Can these IPv4 and IPv6 firewall rules be hardened any further?

AtomicFault asked:

I am running Ubuntu 10.04.

Here are the IPv4 firewall rules that I’ve been using now for a few months:

*filter

#Allow all loopback (lo0) traffic and drop all traffic to 127/8
#that doesn't use lo0
-A INPUT -i lo -j ACCEPT
-A INPUT -d 127.0.0.0/8 -j REJECT

#Accept all established inbound connections
-A INPUT -m state --state ESTABLISHED,RELATED -j ACCEPT

#Allow all outbound traffic - you can modify this to only allow certain traffic
-A OUTPUT -j ACCEPT

#Allow HTTP and HTTPS connections from anywhere (the normal ports
#for websites and SSL)
-A INPUT -p tcp --dport 80 -j ACCEPT
-A INPUT -p tcp --dport 443 -j ACCEPT

#Allow SSH connections
#The -dport number should be the same port number you set in sshd_config
-A INPUT -p tcp -m state --state NEW --dport 22 -j ACCEPT

#Allow ping
-A INPUT -p icmp -m icmp --icmp-type 8 -j ACCEPT

#Log iptables denied calls
-A INPUT -m limit --limit 5/min -j LOG --log-prefix "iptables denied: " --log-level 7

#Reject all other inbound - default deny unless explicitly allowed policy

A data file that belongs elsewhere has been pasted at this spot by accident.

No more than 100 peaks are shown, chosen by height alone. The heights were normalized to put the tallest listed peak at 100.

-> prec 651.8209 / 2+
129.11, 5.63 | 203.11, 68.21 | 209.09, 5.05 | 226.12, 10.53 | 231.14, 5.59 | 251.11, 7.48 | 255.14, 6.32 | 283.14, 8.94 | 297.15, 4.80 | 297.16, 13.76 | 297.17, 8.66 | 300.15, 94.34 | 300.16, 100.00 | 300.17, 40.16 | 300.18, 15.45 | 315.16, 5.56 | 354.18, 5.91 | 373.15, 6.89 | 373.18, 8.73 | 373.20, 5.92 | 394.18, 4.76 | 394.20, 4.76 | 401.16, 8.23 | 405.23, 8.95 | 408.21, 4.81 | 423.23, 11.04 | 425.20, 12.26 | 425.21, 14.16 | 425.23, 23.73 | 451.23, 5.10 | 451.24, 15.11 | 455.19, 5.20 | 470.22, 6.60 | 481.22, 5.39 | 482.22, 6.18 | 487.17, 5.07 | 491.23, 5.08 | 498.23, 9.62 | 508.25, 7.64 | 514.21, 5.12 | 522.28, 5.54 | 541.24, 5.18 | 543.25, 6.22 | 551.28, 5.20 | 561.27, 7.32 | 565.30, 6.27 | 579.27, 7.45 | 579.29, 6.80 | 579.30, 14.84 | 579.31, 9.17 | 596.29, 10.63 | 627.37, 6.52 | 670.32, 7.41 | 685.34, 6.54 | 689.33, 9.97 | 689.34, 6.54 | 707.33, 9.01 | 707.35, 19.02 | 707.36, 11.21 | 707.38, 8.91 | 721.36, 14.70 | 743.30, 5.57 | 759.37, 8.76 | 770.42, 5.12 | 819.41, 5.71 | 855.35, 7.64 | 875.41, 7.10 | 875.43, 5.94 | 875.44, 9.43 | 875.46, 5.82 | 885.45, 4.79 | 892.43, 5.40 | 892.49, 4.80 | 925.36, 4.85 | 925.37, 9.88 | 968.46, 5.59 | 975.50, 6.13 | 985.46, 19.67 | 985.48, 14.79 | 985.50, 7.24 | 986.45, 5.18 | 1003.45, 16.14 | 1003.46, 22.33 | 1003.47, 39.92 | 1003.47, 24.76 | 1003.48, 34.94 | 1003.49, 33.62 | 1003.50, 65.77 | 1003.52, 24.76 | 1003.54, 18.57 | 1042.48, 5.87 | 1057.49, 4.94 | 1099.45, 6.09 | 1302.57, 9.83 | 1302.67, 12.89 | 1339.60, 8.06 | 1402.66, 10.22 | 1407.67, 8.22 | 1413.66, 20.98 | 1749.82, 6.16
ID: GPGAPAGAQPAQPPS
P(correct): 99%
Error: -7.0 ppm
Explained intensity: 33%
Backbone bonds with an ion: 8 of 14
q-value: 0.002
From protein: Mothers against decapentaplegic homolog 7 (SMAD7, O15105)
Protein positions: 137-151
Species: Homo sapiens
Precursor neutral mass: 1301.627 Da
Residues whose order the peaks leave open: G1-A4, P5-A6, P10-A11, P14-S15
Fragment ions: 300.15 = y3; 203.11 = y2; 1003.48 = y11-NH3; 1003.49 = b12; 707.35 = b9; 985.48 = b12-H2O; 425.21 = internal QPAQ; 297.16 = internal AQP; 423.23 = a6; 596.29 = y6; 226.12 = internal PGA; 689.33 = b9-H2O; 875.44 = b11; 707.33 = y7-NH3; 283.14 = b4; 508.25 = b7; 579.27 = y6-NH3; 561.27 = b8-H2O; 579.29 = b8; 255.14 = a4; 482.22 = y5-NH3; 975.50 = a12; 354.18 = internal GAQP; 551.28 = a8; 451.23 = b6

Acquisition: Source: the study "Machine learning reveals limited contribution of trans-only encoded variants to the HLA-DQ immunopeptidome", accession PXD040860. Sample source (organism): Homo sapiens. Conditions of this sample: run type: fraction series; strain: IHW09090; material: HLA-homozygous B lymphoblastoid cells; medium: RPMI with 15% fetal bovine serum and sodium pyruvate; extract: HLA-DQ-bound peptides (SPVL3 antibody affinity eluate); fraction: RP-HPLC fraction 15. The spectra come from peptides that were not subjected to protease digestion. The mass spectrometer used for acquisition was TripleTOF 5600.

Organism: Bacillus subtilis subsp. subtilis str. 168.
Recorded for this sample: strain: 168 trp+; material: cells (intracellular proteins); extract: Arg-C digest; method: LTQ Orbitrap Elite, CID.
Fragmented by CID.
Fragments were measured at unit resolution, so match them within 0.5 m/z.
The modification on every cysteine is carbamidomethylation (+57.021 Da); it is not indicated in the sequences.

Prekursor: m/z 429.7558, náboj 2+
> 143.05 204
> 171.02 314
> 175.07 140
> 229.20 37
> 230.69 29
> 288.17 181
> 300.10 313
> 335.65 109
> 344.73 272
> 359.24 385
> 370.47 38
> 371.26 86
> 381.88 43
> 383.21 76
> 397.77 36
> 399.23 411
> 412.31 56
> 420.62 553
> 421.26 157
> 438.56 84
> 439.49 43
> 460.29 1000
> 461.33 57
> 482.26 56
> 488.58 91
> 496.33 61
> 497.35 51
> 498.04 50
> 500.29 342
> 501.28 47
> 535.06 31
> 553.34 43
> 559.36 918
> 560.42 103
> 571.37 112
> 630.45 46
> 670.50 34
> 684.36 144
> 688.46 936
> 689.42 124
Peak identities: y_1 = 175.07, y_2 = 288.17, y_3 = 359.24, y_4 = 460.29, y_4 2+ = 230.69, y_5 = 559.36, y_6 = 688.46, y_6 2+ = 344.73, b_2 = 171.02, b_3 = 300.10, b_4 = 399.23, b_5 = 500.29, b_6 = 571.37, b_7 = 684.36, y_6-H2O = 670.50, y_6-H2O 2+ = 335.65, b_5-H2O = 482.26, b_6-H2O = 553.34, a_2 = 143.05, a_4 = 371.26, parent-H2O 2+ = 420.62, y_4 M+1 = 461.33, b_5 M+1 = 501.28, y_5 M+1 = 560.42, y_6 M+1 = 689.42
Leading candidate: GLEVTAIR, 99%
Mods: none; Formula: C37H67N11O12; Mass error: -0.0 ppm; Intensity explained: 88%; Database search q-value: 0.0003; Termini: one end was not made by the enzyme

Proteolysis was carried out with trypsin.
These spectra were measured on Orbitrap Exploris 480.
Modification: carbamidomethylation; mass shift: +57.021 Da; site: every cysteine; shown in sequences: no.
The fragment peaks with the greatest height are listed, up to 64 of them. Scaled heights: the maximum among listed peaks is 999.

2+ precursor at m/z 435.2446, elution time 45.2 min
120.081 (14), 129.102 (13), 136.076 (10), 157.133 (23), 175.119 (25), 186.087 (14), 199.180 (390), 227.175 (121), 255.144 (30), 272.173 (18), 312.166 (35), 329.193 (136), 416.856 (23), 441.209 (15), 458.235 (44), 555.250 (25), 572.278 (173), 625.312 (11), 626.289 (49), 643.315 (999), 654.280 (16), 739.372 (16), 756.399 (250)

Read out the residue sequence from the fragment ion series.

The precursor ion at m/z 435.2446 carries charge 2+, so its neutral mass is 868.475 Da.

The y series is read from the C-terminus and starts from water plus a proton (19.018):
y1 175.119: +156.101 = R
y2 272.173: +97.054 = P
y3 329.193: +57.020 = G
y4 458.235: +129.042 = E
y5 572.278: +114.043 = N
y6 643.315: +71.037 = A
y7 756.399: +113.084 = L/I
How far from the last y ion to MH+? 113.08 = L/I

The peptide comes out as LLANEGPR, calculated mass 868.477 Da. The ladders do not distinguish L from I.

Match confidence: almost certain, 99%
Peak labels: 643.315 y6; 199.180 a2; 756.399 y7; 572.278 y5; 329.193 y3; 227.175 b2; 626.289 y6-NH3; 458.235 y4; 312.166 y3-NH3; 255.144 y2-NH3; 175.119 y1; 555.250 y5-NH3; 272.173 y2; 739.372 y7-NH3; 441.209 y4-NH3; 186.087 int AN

-A INPUT -j REJECT
-A FORWARD -j REJECT

COMMIT

These rules seem to have served me well. I’m only running an Apache web server, and only allow HTTP and HTTPS connections. I also allow my server to be pinged.

First question: Do you think these IPv4 are secure enough? Is there any further room for hardening?


Recently, I activated IPv6 on my server. Correspondingly, I created firewall rules for IPv6 that are exactly the same as the above, except that I changed

-A INPUT -d 127.0.0.0/8 -j REJECT

into

-A INPUT -d ::1 -j REJECT

and changed

-A INPUT -p icmp -m icmp --icmp-type 8 -j ACCEPT

into

-A INPUT -p icmpv6 -j ACCEPT

These new IPv6 rules seem to be working fine. But I’m not sure. IPv6 is a lot more complex, so I may well be overlooking something.

Question 2: Can these IPv6 rules be hardened further?


In case you’re wondering, I have the above IPv4 and IPv6 rules in their two separate /etc/iptables.firewall.rules and /etc/ip6tables.firewall.rules files, and activate them at boot by using

iptables-restore < /etc/iptables.firewall.rules

and

ip6tables-restore < /etc/ip6tables.firewall.rules

My answer:


For IPv6, you need rules to deal with the RH0 security issue. They should appear at the beginning of each table.

-A INPUT -m rt --rt-type 0 -j DROP
-A FORWARD -m rt --rt-type 0 -j DROP
-A OUTPUT -m rt --rt-type 0 -j DROP

Aside from that, it looks reasonable.


View the full question and answer on Server Fault.

Creative Commons License
This work is licensed under a Creative Commons Attribution-ShareAlike 3.0 Unported License.